Article: article from journal or magazin.
Ubiquitination of the Epstein-Barr virus-encoded latent membrane protein 1 depends on the integrity of the TRAF binding site.
The latent membrane protein 1 (LMP1) encoded by the Epstein-Barr virus functions as a constitutively activated receptor of the tumor necrosis factor receptor family. LMP1 is a short-lived protein that is ubiquitinated and degraded by the proteasome. We have previously shown that LMP1 recruits the adapter protein tumor necrosis factor receptor-associated factor 3 (TRAF3) to lipid rafts. To test if TRAFs are involved in LMP1's ubiquitination, we have mutated the LMP1 CTAR1 site that has been identified as a TRAF binding site. We show that the CTAR1 mutant (CTAR1(-)) is expressed after transfection at a similar level to wild-type LMP1, and behaves as wild-type LMP1 with respect to membrane localization. However, CTAR1(-) does not bind TRAF3. We demonstrate that ubiquitination of CTAR1(-) is significantly reduced when compared to wild-type LMP1. In addition, the expression of wild-type LMP1 induces the ubiquitination, an effect that is significantly reduced when the CTAR1(-) is expressed. Taken together, our results suggest that TRAF proteins are involved in the ubiquitination of LMP1, and that their binding to LMP1 may facilitate their own ubiquitination.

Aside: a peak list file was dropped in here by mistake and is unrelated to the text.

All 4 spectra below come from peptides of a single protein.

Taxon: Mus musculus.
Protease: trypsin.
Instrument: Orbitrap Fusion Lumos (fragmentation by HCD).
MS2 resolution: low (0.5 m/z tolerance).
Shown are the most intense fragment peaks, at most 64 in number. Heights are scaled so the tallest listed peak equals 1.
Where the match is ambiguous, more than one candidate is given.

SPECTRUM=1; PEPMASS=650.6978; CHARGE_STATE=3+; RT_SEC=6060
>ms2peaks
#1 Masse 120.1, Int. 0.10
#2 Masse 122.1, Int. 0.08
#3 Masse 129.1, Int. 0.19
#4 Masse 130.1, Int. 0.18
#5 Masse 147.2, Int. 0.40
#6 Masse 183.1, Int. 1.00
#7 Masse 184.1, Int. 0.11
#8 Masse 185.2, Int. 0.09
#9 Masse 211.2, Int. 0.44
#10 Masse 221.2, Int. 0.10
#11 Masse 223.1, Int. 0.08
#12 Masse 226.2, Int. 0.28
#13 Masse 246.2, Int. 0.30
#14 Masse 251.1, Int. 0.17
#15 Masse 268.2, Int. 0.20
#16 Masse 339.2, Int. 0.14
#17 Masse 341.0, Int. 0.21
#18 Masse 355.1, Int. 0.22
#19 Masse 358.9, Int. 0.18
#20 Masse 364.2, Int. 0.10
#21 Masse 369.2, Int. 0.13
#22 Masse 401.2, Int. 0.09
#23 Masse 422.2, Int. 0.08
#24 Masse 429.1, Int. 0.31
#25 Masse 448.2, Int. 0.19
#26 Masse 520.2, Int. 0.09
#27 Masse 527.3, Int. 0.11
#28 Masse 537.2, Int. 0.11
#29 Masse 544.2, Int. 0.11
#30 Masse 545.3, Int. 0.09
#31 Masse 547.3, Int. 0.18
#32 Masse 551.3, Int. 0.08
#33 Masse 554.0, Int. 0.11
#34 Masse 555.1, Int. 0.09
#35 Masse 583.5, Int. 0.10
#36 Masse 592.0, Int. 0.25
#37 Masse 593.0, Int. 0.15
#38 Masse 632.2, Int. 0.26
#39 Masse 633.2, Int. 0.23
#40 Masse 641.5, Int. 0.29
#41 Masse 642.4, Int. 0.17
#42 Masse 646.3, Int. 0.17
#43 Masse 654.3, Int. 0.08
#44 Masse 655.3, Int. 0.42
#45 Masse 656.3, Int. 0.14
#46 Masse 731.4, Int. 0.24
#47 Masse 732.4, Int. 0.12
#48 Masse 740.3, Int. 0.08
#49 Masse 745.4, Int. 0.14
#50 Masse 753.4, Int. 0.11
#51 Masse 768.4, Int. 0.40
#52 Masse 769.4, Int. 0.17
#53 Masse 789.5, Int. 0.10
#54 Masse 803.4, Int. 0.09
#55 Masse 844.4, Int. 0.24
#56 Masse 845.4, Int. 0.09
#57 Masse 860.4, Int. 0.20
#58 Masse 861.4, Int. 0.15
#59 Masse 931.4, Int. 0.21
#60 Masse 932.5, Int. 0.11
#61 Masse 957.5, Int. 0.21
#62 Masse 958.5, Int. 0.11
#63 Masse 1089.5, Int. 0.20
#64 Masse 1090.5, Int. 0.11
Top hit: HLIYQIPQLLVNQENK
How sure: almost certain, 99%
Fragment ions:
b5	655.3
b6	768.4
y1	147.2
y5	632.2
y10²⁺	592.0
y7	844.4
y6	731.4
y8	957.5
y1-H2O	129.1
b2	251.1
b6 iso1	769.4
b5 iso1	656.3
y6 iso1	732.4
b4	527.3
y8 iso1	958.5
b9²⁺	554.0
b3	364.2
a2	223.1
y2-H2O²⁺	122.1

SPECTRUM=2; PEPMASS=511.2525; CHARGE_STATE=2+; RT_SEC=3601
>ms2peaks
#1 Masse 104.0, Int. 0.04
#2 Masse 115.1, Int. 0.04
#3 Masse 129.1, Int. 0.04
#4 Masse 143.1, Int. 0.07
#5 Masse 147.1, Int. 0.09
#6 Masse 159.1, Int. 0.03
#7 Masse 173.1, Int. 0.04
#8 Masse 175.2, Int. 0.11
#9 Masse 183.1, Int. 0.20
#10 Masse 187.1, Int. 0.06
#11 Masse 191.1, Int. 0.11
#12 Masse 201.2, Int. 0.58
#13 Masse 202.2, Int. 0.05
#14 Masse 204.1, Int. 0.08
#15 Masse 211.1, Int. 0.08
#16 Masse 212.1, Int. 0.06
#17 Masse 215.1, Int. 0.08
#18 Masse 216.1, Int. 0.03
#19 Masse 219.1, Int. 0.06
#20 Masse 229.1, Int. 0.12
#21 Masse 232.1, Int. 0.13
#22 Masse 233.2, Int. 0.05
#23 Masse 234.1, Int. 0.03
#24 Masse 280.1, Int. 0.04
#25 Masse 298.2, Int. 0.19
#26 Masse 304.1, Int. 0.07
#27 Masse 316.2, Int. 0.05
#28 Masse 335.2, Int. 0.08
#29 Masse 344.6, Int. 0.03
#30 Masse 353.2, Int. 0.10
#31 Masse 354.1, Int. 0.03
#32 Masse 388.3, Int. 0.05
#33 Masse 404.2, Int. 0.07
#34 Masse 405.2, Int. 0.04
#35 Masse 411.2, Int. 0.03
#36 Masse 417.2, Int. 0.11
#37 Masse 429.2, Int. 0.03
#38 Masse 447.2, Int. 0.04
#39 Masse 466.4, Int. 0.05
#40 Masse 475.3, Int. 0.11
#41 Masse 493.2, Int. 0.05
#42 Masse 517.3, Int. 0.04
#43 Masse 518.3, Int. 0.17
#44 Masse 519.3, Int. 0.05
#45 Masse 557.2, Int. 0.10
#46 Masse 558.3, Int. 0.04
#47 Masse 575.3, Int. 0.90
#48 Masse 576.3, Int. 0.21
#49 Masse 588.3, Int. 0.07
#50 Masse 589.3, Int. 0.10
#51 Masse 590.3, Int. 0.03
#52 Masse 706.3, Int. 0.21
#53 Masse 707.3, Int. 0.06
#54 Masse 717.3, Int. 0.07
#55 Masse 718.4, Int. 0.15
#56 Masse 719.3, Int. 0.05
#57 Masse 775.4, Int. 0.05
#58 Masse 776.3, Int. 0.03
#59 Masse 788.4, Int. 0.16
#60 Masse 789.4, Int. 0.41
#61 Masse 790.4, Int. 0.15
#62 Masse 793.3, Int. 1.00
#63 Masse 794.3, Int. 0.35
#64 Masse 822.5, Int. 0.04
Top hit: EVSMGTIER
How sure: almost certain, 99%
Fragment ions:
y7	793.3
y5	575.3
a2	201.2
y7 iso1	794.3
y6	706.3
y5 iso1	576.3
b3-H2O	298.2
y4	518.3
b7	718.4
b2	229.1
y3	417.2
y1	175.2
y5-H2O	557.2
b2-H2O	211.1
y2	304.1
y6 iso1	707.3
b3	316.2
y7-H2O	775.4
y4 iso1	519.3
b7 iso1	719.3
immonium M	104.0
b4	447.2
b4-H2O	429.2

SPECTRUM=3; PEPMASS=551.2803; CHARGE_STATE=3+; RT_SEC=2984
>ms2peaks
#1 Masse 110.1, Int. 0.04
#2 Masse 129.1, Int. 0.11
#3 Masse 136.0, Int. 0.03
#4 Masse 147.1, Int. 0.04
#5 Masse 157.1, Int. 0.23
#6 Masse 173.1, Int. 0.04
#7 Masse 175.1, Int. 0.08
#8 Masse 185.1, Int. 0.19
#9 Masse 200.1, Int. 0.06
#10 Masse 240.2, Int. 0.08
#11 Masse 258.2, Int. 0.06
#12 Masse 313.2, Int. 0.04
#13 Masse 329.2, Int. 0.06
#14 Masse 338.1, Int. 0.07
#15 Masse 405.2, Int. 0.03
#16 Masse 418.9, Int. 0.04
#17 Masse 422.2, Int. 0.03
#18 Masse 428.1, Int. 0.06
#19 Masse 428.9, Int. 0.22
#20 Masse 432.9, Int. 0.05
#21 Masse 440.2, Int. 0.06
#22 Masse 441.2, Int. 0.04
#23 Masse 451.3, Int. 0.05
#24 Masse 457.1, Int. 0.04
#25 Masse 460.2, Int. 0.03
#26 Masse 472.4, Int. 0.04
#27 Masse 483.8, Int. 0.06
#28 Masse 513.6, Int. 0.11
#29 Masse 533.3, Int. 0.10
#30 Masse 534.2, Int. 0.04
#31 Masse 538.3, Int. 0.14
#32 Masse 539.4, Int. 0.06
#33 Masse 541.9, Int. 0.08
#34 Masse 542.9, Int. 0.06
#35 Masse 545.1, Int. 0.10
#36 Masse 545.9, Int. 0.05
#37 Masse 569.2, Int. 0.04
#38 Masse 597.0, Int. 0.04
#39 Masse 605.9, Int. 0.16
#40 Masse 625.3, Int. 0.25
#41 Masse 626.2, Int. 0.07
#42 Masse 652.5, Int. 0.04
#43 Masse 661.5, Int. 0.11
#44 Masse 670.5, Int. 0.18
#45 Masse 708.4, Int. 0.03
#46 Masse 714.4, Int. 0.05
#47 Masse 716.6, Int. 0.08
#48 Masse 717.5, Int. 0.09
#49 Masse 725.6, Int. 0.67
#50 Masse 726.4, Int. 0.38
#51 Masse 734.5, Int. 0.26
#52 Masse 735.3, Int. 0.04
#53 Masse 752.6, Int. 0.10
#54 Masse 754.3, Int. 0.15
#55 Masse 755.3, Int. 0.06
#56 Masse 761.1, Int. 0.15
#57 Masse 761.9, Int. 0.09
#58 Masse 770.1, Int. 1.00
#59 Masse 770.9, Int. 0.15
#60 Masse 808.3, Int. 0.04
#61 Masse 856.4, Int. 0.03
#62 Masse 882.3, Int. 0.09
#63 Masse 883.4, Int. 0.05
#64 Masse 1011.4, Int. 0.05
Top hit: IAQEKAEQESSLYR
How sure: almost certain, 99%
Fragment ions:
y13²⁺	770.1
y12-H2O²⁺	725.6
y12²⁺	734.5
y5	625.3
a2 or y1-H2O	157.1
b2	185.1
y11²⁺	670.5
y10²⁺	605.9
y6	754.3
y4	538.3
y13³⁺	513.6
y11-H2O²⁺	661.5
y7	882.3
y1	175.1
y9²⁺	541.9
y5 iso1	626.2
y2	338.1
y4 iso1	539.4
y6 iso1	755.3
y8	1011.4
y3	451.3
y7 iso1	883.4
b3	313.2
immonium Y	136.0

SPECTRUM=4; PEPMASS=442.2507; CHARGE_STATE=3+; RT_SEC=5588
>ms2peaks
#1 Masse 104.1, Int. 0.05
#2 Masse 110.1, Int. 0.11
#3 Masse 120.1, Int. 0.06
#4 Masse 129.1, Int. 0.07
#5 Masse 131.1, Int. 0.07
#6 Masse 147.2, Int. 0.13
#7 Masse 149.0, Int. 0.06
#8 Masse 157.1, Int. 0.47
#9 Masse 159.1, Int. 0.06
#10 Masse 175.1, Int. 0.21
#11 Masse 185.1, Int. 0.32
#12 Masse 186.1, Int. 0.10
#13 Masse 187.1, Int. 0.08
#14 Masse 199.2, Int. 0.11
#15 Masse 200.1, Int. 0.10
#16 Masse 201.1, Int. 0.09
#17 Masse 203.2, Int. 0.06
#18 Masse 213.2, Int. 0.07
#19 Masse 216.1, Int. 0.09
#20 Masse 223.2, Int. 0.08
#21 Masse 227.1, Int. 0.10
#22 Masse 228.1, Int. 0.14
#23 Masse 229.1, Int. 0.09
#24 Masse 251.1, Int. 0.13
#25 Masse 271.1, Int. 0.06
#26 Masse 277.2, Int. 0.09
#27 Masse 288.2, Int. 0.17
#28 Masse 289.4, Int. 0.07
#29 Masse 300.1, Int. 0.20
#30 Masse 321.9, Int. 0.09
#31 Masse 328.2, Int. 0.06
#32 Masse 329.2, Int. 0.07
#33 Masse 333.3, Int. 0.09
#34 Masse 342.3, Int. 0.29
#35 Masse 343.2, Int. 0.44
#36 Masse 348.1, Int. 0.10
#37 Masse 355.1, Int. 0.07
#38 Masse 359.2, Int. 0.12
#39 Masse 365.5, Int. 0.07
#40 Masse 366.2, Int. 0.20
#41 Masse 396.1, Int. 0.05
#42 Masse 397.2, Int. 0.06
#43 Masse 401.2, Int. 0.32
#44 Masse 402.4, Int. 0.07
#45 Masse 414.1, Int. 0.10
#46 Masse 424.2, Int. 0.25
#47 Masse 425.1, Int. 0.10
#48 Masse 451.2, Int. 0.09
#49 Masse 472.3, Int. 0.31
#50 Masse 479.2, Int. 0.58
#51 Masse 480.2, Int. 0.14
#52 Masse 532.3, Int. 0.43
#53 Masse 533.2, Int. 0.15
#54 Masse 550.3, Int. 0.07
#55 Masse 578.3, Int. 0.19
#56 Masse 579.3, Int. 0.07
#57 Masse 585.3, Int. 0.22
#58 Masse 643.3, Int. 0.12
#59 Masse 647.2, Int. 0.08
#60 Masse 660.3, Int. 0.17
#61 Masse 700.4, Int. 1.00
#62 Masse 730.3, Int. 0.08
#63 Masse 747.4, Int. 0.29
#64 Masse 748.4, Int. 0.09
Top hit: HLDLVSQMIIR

Binding Sites, Enzyme Activation, Humans, I-kappa B Kinase, Protein-Serine-Threonine Kinases/metabolism, Proteins/metabolism, TNF Receptor-Associated Factor 3, Ubiquitin/metabolism, Viral Matrix Proteins/chemistry, Viral Matrix Proteins/metabolism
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